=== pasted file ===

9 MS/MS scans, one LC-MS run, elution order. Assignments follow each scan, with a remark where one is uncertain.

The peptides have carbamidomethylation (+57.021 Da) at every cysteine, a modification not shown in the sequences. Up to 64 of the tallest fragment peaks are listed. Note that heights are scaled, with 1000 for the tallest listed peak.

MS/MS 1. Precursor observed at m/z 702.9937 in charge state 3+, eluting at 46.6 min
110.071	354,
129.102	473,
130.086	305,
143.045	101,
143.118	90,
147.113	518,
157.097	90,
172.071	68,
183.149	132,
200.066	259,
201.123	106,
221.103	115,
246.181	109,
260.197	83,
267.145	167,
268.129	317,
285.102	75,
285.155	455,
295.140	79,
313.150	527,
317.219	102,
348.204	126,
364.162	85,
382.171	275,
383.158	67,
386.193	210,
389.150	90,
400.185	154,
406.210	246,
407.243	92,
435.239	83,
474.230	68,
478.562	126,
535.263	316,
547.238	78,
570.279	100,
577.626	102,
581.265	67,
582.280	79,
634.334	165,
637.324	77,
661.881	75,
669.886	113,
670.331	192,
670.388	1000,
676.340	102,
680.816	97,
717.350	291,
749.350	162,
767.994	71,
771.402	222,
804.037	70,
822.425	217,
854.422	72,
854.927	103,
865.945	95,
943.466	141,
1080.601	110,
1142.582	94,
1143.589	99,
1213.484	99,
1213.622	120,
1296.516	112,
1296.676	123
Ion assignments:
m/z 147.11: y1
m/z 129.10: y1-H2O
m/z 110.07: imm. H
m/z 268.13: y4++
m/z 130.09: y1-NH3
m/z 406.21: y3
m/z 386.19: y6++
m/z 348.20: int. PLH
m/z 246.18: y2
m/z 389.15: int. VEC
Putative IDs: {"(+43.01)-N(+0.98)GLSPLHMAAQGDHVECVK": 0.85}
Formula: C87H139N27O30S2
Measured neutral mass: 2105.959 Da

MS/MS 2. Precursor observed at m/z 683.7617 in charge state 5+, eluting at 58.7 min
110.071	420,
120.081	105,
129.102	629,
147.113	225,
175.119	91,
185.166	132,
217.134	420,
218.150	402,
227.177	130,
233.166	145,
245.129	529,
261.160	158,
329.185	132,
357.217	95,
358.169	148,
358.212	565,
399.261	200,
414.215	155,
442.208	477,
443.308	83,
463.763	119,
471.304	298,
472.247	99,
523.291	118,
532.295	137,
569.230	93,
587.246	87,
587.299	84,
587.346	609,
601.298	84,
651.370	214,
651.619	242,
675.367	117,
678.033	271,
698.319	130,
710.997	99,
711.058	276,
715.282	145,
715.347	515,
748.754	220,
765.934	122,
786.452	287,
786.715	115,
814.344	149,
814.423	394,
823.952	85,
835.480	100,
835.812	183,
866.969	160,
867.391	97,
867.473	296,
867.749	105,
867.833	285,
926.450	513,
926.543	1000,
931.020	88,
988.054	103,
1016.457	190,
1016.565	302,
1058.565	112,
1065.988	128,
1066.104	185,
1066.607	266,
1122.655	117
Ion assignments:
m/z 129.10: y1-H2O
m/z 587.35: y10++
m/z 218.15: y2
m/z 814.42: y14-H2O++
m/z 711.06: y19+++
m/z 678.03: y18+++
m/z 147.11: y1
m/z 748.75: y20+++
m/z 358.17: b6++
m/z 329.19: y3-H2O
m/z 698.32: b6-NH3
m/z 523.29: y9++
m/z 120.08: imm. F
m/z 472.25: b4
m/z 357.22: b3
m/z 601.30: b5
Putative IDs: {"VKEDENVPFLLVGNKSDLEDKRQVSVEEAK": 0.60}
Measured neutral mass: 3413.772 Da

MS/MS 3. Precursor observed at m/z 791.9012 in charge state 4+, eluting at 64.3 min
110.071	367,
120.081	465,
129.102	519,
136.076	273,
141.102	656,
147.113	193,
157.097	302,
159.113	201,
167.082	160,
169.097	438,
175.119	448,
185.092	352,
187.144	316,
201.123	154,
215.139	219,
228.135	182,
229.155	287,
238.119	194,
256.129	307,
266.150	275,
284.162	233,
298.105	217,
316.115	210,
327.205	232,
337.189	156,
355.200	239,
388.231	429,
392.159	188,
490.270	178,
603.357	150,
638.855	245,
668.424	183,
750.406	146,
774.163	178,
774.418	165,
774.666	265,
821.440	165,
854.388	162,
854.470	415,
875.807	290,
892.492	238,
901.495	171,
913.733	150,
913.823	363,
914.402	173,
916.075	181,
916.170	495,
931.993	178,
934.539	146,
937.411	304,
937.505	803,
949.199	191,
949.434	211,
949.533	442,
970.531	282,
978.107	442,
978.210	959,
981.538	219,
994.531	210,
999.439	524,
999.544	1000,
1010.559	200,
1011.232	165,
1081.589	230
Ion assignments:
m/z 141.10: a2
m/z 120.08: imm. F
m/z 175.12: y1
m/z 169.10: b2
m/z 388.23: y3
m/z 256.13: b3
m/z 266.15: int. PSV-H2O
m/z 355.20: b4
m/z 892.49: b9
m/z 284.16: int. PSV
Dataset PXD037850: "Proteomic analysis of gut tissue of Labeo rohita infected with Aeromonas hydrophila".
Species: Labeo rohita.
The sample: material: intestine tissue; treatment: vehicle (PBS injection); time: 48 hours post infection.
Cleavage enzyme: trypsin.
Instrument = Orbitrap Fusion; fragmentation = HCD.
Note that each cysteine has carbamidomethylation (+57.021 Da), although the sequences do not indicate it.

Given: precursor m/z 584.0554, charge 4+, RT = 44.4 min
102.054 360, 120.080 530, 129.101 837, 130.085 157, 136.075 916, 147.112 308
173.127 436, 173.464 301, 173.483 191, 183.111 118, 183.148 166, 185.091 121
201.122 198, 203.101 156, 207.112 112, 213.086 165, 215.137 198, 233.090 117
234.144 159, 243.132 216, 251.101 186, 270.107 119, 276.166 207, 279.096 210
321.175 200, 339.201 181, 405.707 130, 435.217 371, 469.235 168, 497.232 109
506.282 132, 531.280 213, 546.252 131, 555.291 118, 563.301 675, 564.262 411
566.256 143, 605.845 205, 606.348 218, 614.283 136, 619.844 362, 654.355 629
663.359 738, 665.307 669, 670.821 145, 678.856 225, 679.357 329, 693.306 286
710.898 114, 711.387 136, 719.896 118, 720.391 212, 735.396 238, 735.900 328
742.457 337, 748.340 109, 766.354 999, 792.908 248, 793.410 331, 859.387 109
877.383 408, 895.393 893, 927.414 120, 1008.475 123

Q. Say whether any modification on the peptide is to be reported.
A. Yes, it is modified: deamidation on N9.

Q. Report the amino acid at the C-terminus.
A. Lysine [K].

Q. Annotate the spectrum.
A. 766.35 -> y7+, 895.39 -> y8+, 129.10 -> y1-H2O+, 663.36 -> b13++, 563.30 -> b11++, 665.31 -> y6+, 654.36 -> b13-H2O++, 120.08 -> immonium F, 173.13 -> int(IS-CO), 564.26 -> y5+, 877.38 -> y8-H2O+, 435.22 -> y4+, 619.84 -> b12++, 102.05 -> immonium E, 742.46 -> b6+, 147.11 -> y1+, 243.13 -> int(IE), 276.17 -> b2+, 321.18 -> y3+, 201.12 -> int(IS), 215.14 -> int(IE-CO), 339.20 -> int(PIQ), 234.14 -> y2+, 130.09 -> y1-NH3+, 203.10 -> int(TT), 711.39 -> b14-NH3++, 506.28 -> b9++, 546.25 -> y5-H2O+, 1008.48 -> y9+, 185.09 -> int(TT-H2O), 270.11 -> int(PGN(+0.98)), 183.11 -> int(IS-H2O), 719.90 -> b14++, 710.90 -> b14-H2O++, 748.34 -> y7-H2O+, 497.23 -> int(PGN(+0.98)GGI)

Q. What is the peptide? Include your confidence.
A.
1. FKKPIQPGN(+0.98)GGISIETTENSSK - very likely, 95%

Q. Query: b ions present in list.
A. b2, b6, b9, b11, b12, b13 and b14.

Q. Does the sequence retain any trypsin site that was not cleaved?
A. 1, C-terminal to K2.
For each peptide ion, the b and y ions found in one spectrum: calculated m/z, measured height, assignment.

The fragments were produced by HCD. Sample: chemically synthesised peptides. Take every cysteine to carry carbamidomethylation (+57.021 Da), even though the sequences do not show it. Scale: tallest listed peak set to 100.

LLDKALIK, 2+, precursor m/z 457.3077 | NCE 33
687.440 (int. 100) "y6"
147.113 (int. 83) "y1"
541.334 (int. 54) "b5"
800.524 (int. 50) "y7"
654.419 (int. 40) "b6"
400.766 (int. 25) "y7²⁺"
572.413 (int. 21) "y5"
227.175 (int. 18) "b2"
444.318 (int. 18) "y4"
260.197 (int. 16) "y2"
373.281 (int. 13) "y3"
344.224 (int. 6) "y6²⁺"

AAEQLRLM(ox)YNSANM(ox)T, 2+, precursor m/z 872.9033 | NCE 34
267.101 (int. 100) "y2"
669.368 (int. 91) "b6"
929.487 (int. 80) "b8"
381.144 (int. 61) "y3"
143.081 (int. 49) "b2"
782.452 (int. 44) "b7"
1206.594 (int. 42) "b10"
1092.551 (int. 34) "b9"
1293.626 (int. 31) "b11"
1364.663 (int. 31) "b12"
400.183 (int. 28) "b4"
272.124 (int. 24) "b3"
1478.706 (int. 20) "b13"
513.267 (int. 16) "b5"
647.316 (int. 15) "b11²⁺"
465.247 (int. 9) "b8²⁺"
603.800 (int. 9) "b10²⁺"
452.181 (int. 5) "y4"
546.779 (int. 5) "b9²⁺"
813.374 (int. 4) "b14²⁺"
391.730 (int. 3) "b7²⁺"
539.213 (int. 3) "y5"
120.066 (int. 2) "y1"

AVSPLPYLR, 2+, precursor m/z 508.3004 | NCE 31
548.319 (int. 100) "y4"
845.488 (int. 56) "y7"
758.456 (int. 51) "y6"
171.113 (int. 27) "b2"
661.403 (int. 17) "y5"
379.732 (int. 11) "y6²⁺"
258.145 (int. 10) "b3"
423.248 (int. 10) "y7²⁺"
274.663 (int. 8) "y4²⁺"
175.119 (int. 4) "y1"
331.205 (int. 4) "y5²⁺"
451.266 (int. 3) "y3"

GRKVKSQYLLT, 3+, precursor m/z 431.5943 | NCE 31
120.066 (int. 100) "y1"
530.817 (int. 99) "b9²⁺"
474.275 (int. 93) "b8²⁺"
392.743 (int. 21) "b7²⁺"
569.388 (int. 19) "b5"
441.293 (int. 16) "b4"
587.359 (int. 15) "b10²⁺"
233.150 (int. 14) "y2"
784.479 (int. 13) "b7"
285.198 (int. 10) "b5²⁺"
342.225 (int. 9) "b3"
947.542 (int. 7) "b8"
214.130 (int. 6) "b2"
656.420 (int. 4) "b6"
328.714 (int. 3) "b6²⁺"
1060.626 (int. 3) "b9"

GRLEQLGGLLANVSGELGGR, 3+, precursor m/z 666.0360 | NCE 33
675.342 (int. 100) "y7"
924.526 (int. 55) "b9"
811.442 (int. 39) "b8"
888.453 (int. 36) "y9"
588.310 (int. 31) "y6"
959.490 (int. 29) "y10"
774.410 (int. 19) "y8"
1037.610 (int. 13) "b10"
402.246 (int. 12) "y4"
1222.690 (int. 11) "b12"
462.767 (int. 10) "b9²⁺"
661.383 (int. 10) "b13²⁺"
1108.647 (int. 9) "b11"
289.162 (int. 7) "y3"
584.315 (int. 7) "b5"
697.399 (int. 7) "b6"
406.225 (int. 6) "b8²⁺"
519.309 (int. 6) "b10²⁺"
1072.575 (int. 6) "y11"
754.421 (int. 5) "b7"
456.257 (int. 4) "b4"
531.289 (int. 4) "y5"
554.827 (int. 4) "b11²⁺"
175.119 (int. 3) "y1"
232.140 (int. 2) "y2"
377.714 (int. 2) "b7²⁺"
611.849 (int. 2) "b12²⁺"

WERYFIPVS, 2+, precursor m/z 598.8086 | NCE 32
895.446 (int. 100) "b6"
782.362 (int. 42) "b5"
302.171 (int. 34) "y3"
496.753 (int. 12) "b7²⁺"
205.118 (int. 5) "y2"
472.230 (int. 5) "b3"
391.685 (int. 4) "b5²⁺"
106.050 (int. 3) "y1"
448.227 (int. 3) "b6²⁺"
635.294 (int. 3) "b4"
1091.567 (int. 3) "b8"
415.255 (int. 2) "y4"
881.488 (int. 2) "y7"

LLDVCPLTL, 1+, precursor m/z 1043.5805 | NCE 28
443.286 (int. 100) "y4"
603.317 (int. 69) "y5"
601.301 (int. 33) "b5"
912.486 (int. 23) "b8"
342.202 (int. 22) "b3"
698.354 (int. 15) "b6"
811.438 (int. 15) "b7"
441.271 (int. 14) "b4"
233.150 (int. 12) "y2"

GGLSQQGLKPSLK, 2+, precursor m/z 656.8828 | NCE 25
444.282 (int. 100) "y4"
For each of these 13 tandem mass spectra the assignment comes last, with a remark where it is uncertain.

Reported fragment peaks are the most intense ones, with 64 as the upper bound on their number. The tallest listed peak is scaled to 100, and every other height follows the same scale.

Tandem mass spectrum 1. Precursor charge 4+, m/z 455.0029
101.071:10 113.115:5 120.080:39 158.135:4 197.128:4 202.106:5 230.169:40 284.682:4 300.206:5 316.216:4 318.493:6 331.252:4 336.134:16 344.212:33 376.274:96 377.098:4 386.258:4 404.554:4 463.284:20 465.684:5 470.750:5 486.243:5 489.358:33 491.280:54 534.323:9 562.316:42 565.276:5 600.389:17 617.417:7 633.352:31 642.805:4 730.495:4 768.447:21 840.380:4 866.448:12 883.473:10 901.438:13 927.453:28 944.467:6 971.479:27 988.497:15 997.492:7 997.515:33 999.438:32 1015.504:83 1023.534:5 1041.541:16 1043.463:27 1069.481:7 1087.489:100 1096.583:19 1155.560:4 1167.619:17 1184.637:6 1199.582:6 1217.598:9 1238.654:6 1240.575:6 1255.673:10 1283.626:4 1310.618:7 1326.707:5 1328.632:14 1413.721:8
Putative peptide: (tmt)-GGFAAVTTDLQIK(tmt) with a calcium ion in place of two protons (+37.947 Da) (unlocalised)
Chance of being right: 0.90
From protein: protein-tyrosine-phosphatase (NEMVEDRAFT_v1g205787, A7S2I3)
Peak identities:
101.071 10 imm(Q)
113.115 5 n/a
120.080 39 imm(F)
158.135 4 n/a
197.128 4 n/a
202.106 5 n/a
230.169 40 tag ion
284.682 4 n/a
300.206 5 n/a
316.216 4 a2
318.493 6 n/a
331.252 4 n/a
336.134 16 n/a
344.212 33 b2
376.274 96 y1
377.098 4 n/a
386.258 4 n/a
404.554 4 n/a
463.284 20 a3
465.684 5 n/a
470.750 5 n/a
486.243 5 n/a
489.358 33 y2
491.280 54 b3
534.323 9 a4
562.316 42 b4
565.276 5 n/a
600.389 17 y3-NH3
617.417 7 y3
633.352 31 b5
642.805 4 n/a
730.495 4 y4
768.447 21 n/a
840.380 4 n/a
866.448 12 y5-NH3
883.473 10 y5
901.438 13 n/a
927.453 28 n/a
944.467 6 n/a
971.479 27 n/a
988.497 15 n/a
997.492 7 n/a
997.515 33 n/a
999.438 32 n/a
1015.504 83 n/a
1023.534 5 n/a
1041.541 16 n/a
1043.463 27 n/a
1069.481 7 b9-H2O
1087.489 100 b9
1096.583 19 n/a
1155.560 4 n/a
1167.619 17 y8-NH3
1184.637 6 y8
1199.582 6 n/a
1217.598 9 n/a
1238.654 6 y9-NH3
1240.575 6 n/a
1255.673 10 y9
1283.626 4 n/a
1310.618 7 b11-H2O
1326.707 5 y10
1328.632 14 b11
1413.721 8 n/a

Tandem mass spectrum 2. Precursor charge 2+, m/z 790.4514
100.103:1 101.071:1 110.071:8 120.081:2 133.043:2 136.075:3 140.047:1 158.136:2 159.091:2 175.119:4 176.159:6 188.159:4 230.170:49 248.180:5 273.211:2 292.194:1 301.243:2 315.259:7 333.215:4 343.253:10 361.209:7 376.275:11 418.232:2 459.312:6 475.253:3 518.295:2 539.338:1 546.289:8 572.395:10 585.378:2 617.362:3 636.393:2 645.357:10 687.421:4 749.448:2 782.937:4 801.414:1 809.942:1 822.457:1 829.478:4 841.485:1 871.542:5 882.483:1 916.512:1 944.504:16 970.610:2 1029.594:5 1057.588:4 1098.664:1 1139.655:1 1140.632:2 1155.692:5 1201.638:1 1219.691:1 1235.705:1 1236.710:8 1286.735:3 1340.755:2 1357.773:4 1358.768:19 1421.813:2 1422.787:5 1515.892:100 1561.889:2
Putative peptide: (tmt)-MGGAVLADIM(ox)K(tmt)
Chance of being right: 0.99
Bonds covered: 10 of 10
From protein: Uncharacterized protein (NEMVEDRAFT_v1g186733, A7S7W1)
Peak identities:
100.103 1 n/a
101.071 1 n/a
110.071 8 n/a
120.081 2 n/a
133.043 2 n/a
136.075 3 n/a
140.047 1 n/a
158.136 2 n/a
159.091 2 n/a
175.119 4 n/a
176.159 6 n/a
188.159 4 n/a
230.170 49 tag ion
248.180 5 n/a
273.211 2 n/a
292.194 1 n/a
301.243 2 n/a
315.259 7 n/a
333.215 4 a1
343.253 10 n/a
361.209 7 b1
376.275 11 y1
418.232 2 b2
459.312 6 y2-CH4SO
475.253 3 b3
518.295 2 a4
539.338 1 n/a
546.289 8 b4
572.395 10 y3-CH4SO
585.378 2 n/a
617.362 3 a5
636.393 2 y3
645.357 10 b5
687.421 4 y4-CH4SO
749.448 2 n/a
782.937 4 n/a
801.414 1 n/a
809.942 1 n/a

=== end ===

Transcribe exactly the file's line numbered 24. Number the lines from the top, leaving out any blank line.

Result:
317.219	102,